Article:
Didn't Obi-Wan discover that the missing star in the Jedi Archive was the result of the Sith?
posted by nubs at 7:23 AM on April 20 [6 favorites]


I believe Arthur C. Clarke had the explanation

Yeah, my immediate reaction is to think that without any fuss, they were going out.
posted by ricochet biscuit at 7:25 AM on April 20 [6 favorites]


/whistles innocently to cover suspiciously fusionlike noises from behind back
posted by aihal at 7:29 AM on April 20 [12 favorites]


I continue to register my extreme disappointment that the odds we're alone in the universe are basically zero but the speed of light is so terrible that until we can figure out how to work around that we're basically stuck here.
posted by mhoye at 7:31 AM on April 20 [12 favorites]


I'd rule out technical issues (such as dust on the lens elements or plate) and even dark matter before we get into OH DYSON SPHERES
posted by thecjm at 7:34 AM on April 20 [9 favorites]




Those were not stars. Those were massive ships that were moving whole civilizations from doomed planets to new ones. They eventually found their way here, to our humble little planet, and they have quietly assimilated themselves into our civilization. We are their children.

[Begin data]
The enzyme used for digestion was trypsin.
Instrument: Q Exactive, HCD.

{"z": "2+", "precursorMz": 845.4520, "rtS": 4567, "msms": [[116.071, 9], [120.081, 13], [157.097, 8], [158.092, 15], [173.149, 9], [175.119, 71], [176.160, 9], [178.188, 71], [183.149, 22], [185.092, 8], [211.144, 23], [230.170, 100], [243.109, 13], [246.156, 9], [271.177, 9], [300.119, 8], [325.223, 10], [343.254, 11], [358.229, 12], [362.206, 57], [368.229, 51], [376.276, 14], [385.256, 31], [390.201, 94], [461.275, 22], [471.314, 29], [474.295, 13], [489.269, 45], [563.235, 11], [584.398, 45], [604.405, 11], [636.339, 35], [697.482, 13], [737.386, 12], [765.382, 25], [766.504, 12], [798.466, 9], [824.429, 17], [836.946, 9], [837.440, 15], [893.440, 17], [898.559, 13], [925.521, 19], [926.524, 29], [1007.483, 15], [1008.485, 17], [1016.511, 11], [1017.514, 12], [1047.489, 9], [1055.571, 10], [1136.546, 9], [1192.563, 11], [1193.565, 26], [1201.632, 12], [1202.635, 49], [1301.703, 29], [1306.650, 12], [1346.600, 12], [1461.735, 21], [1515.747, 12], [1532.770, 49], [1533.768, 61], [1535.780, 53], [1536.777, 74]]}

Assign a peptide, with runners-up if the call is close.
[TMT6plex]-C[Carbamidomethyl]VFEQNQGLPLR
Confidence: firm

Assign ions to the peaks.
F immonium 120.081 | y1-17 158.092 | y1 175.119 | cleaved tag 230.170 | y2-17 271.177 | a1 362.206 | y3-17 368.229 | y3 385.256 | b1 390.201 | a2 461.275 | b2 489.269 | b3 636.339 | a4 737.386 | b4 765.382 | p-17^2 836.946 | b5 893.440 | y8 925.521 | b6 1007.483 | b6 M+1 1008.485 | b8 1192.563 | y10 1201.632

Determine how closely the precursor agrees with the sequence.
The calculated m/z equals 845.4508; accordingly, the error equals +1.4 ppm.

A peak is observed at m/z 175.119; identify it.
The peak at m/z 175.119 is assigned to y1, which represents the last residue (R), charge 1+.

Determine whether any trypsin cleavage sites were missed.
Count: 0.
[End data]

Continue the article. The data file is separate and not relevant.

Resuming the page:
No? Dyson Spheres it is? Fine. Probably better that way. Who knows what those civilizations did to their home planets to doom them.
posted by NoMich at 7:50 AM on April 20 [3 favorites]


Eaten. They were obviously eaten. No, I won't elaborate. You can't handle the truth.

I'm relieving you of duty, Commodore Decker!
posted by briank at 7:59 AM on April 20 [6 favorites]


Note that there are about 600 Million objects involved here and only about 100 disappeared. They did look at image quality and have some theories but, since these objects are gone there is no way to get more information on them such as proper motion, spectra etc.